Is a Free Tool Always the Cheapest One?

Dan RadakEditor in Chief
Currently working with a number of companies in the field of digital marketing, closely collaborating with a couple of e-commerce companies.
Although free tools can be helpful to a limited extent, it’s better to stick to paid versions for business use.

The best things in life are free. Very often this persuasive proverb is uttered in an attempt to underestimate expensive, material things. Whether this can be applied to the software industry is very debatable, but we won’t deny that there are some pretty amazing free tools that can really be helpful and get the job done. Unfortunately, many free solutions frequently leave much to be desired in the functionality department, which is why people are reluctant to even think about free software for professional and business use. 

On the other hand, paid tools offer reliability and more features, but let’s be honest and admit that in some cases, you get overpriced or underperforming software. All these points make our question sound almost philosophical, so let’s try and figure out whether and when a free tool is really your best buy. 

Ain’t no such thing as a free lunch

Maybe this is a cynical point of view, but the truth is that you can’t expect much when you’re getting something for free. Tools that you don’t pay for usually have premium versions, while you get a reduced set of features that you can’t fully utilize. Maybe you can settle for crippleware for personal use, but even then notifications such as “you’ve reached your weekly limit” or “upgrade to the full version to unlock all features” can be annoying.

When we’re talking about business, the fact that you can’t take advantage of a tool’s full potential means your performance is going to suffer and that you won’t be able to deliver the best quality of your services. Such a scenario obviously illustrates that a free tool can actually cost you more than the paid one.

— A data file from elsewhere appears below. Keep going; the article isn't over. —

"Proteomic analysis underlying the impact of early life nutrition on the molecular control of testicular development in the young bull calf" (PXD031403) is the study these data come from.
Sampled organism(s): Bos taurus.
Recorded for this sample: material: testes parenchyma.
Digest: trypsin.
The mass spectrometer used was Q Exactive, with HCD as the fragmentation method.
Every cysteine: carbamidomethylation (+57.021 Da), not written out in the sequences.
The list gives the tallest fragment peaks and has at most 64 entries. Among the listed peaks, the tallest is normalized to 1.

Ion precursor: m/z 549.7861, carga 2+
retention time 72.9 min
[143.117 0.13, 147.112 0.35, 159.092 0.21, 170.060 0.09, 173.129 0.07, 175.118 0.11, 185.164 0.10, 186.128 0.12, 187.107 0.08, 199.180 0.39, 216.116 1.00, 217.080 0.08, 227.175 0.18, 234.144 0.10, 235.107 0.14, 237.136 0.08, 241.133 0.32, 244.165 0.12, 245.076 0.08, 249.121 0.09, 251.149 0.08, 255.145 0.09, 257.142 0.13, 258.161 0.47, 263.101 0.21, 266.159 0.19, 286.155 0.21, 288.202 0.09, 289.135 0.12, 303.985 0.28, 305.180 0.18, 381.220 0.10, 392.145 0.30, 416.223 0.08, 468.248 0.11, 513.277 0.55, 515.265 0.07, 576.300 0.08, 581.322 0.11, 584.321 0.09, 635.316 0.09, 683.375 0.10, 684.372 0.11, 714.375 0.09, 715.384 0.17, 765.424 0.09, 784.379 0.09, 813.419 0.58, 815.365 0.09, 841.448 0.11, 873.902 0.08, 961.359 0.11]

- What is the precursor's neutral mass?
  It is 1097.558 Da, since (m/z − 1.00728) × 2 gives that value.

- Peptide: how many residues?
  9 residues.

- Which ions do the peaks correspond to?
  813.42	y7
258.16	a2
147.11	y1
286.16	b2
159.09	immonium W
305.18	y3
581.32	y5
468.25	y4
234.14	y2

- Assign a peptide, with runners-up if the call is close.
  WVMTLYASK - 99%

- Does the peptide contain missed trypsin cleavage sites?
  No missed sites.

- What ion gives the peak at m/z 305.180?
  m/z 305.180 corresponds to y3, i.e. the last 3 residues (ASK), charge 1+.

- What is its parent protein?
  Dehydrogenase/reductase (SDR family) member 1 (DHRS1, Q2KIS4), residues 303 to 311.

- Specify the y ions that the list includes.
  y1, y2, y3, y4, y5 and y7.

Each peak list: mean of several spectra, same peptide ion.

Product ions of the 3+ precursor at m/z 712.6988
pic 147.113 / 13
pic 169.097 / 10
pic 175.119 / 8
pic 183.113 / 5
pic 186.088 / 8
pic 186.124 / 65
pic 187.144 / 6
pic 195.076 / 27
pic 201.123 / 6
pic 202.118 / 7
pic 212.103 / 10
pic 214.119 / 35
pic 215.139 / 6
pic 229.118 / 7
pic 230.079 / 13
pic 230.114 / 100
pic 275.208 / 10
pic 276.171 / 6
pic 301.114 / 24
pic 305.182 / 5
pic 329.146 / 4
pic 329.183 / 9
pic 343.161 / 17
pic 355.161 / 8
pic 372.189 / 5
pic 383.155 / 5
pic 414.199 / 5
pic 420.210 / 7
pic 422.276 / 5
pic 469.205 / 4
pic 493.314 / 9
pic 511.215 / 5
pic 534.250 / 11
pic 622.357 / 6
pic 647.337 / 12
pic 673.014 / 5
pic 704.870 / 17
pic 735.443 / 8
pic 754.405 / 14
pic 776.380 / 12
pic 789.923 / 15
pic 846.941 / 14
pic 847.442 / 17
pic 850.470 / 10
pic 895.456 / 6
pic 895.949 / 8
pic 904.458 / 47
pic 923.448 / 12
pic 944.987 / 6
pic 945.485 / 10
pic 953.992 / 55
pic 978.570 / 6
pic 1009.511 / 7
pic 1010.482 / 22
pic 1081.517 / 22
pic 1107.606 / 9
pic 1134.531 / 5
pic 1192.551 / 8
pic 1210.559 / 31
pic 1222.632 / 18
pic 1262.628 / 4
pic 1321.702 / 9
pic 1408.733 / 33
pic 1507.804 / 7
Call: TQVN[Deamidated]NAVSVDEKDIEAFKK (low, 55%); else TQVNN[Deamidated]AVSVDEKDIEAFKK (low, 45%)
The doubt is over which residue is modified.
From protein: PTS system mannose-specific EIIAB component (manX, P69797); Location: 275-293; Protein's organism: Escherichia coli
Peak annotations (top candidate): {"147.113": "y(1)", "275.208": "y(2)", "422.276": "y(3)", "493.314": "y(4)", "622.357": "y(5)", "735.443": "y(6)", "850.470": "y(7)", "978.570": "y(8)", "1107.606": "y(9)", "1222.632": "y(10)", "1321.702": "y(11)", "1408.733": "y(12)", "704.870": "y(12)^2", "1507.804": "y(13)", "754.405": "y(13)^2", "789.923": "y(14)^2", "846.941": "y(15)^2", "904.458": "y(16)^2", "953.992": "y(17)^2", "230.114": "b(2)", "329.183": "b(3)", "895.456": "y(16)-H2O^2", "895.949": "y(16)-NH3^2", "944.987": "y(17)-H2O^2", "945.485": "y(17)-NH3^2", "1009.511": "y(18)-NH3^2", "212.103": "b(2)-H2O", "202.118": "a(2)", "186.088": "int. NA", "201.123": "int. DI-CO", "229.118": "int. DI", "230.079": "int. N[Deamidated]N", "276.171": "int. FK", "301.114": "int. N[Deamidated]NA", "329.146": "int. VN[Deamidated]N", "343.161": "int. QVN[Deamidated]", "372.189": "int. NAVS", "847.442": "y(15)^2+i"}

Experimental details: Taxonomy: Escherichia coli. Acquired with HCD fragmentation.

This brings us to another issue. How to make the decision to pay for something that you can’t test and assess how valuable it is for you? Freemium versions that don’t allow you to use all features unless you pay are usually disappointing, as their vital functions are locked. Another downside lies in the fact that customer support isn’t exactly helpful if you’re calling to complain about a free product. 

But certain companies have managed to make the concepts of freemium, crippleware, and free trial work perfectly. 

  • MailChimp is a marketing automation platform that streamlines your marketing efforts and helps you engage and nurture your contact database with timely follow-up emails, retargeting campaigns and detailed analytics. If you want a free account with the basic features, the company lets you have 2,000 subscribers and send up to 12,000 emails a month. This is a pretty generous offer for a small business trying to make ends meet. As your business grows, you can upgrade, so basically, MailChimp charges you only when you start making a serious profit.